Magazines and newspapers are already in trouble. Paperback book distribution is a tangled mess. Years ago the Supreme Court decision in Thor Power Tools doomed most paperback books to the shredder - probably without recycling - and also insured that distribution would be complicated. Paperbacks are sent out on what amounts to consignment, but because of Thor Power Tools those not sold are not returned to the publisher: the covers are stripped off and the books are destroyed. This is hardly a green practice; it also makes book keeping difficult for authors, publishers, and distributors since it's hard to tell whether a book has been sold, is displayed for sale, or has already gone to the shredder.

Hard bound books remains profitable, but publishers see trouble ahead there, too.

The bright spot in publishing has been the rise of eBook sales. The newest round of price cuts will help that. What those price cuts will do to iPad and its successors is a bit harder to determine. You can argue that it is as easy - some would say easier - to read a book on Kindle or Nook as it is on iPad, but few would say that's true for magazines and newspapers. See the Apple tutorial on Popular Science on iPad for an example. Assuming that the servers work properly - that is, that enough is invested in server farms to make on-line magazine reading a pleasant experience - iPad and or some kind of Tablet-capable system are likely to be the clear successors to magazines that rely on color pictures and lots of illustrations, and probably to those like Commentary that are mostly text.

Meanwhile, it has never been easier to get one's books in print. Most authors still rely on old fashioned publishers to print and distribute their books, but the old 10% royalty system is being undermined by the much higher royalties - up to 70% -- offered by some eBook publishing services, and more than a few published authors have turned to those services rather than return to their traditional publisher. There are new developments every few weeks, but the trend seems clear. Electronic publishing is on the rise. Its effect on printed book sales isn't entirely clear - some publishers have found that those who bought the eBook also buy a hard copy - but in general it hasn't been good.

And we know that newspapers, which seem determined to alienate their readership by reducing print size, hiding the comics in advertising, wrapping the front page in more advertising, and in general showing a complete lack of regard for reader sentiments, are failing; while a glance at the nearest news stand will show that many familiar magazines are gone and the rest are thinner.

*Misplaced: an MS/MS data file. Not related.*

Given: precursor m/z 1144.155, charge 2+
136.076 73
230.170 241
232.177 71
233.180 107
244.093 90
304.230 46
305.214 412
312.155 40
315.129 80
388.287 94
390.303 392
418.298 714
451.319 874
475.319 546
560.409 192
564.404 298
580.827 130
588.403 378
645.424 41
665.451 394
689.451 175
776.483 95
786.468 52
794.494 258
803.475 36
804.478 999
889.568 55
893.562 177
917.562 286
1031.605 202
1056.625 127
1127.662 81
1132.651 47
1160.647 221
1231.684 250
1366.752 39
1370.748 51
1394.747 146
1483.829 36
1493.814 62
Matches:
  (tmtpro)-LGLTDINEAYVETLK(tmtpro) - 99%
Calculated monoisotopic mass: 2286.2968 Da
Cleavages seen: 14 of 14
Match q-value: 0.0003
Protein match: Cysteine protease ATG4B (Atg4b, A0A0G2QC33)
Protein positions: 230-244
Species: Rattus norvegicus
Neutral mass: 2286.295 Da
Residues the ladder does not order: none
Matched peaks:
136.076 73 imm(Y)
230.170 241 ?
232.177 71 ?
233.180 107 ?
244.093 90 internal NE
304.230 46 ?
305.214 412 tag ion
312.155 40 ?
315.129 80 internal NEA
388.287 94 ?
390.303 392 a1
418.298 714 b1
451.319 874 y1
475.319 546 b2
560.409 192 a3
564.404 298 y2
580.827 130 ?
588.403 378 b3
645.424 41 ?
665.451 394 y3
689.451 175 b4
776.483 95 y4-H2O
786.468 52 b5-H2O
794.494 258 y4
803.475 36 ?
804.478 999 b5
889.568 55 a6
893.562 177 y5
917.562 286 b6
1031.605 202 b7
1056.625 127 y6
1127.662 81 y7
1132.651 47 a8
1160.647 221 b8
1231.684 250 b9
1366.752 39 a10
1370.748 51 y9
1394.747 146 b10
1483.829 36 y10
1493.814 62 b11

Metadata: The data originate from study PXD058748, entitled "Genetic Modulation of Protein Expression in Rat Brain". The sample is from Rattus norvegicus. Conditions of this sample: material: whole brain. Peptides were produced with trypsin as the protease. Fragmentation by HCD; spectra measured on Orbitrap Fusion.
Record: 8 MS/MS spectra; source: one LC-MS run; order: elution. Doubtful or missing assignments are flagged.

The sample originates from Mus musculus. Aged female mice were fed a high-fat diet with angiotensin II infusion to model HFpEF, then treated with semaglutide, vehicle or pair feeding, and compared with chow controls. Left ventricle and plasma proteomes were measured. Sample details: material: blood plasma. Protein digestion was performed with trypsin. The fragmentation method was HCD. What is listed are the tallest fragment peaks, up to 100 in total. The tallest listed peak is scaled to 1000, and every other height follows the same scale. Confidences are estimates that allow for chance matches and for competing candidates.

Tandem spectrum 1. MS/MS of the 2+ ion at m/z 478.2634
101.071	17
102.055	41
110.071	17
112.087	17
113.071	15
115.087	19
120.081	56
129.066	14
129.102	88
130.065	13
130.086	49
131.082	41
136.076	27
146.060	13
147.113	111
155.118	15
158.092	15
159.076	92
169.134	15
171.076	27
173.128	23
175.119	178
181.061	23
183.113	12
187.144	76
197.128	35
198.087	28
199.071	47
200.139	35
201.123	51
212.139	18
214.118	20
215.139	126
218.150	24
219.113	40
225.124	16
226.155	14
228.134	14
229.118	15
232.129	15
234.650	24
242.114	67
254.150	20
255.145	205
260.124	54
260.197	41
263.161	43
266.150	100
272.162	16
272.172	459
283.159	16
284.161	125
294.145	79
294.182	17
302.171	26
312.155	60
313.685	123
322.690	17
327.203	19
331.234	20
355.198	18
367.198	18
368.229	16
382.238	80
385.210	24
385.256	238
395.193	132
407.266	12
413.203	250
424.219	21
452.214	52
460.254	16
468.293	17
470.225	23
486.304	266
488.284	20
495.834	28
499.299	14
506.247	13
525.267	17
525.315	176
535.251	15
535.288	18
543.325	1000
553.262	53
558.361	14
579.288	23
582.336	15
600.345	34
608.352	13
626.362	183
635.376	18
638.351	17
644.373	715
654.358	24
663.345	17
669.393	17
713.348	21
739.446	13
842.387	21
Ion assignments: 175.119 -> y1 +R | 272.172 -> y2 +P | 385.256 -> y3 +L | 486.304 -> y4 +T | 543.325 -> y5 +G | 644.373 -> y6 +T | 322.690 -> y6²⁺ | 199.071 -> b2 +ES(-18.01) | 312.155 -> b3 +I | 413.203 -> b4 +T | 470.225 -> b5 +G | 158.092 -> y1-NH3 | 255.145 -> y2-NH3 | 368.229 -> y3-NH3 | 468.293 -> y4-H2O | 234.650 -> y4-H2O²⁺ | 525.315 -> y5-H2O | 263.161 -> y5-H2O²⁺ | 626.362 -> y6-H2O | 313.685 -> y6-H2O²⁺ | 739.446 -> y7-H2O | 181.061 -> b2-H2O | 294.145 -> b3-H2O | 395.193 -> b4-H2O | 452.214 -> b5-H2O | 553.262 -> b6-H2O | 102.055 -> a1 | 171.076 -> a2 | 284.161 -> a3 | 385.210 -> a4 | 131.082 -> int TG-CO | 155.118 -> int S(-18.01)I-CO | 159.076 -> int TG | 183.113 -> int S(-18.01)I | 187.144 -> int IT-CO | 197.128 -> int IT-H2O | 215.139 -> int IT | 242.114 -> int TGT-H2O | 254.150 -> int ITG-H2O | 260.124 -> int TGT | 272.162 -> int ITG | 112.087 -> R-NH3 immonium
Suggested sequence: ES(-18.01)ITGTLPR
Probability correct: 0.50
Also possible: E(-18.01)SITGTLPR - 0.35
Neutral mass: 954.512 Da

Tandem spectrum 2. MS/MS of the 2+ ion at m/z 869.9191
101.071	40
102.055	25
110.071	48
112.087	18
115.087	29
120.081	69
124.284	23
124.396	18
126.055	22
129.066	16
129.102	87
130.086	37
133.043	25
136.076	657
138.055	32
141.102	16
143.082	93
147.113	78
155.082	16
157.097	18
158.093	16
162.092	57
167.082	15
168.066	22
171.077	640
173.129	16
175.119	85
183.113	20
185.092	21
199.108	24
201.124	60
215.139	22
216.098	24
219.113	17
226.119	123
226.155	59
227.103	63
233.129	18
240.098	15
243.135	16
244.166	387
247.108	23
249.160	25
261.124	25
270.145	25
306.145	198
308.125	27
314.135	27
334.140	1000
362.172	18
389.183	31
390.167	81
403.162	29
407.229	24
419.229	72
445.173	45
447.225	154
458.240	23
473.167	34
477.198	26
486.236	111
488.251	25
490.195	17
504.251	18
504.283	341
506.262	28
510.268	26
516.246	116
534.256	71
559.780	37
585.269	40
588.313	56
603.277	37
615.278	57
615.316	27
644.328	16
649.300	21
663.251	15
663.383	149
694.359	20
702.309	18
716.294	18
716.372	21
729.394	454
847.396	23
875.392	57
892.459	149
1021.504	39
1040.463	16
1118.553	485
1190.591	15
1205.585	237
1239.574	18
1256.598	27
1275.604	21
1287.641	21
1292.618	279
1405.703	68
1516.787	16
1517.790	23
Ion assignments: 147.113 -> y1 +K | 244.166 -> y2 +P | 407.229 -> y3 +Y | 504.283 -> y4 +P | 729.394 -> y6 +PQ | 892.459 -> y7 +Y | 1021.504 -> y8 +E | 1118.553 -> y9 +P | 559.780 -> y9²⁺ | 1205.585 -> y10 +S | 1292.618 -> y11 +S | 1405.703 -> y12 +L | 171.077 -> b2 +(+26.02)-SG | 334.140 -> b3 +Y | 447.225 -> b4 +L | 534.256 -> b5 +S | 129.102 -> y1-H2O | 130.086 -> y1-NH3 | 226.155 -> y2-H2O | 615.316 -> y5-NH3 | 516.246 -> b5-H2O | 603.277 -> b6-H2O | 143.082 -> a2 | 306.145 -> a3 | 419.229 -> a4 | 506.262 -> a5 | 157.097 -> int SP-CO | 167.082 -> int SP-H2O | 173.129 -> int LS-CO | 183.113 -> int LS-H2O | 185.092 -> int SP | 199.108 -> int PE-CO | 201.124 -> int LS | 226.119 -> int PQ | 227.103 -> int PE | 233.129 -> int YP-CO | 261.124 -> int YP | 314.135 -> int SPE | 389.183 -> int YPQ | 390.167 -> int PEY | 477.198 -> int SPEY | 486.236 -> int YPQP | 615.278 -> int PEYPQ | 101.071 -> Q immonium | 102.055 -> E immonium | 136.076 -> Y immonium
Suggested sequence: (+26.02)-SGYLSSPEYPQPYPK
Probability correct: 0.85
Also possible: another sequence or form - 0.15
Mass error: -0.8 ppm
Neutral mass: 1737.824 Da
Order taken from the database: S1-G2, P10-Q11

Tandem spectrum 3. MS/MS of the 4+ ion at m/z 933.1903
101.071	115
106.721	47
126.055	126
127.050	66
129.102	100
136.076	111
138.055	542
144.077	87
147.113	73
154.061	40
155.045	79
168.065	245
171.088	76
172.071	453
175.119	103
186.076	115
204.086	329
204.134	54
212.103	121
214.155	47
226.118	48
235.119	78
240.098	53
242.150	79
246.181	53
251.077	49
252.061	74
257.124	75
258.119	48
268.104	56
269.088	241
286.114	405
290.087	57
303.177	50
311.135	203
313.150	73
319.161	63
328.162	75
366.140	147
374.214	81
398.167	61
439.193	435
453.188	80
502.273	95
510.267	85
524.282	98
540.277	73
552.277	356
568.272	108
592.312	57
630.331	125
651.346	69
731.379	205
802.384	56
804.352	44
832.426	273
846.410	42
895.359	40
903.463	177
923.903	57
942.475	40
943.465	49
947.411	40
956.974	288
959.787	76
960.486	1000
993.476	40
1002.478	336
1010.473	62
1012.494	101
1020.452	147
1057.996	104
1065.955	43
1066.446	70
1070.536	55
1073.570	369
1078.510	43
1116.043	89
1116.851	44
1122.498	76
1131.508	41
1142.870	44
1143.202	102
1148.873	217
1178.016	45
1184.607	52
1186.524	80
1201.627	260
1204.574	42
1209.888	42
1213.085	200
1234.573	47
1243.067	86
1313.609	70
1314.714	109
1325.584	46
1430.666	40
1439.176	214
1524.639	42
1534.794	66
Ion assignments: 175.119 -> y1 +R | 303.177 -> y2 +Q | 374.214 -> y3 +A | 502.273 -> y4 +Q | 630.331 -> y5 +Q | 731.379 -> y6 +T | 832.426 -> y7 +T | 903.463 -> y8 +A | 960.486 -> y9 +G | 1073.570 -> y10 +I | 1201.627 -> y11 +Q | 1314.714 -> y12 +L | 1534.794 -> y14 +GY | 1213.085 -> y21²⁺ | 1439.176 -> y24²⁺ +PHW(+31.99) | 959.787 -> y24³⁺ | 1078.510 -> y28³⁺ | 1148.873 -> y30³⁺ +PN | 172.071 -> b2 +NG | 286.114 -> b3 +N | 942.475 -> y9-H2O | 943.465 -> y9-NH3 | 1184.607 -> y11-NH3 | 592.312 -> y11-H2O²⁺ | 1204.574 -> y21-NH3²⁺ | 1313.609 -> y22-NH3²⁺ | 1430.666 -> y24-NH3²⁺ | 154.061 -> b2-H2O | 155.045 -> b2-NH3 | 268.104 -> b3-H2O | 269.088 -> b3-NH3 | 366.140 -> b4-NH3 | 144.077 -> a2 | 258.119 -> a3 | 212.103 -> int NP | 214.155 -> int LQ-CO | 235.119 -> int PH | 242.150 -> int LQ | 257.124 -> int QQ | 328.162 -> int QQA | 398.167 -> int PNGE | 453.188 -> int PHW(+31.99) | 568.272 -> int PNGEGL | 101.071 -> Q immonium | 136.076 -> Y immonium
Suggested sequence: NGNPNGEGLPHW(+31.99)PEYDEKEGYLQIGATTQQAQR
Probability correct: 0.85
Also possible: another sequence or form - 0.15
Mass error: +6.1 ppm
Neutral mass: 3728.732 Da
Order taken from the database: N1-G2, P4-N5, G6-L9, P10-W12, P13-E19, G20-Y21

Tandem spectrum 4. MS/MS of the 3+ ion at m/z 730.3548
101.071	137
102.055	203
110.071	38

Winding Down

The movie of the month is a very old one: Command Decision, with Clark Gable, Walter Pidgeon, Van Johnson, Brian Donlevy, and more, pretty well all male because this is a movie of upper echelon command in World War II, and doesn't have a romantic interest. It's one of the best movies about command ever done. I have it on both VCR and DVD.

The computer revolution goes so fast that no one can keep up with it. When BYTE had 30 editors it was possible, just barely; but no longer. Readers usually tell me about new developments I haven't heard about, but even then some of them get away from me. The Computer Book of the Month is Google SketchUp from the Pogue Press imprint of O'Reilly; it's one of the excellent Missing Manual series. SketchUp has been around for a long time, but even though I once gave it a show award, I blush to say I had forgotten its existence until I got this book for review. SketchUp is a Google freeware version of the SketchUp Pro 3D CAD and modeling program. The professional program costs about $500, and I won't try to compare it to its competitors; but you can do a lot in the Google free version. The O'Reilly SketchUp Missing Manual starts with the very basics - there's even a definition of "clicking" - and goes to quite complex levels. Like most of the Missing Manuals it is well edited so that the writing is clear and there are lots of examples. If you are interested in learning how to work with 3D CAD programs, Google SketchUp and this book are a great way to get started, and if you go through all 500 pages you'll know enough to do quite useful work. The free Google SketchUp is quite powerful, and it's not just a toy. Highly recommended.

The Missing Manual series was originally confined to books about computer programs, later programs and products, that came with insufficient documents and manuals. It expanded to include many more programs and products that had fairly good documentation: the Missing Manuals made things clearer and included tricks and procedures that the official documents didn't have. Over time the series expanded to include a lot more than programs and computer products. Now, for instance, there's "Buying a Home: The Missing Manual" by Nancy Conner, who has authored other Missing Manual volumes. She has a PhD (subject unspecified) "and is qualified for a New York real estate license," whatever that means. I confess I opened this book with some reservations: what does it mean, a missing manual in home buying?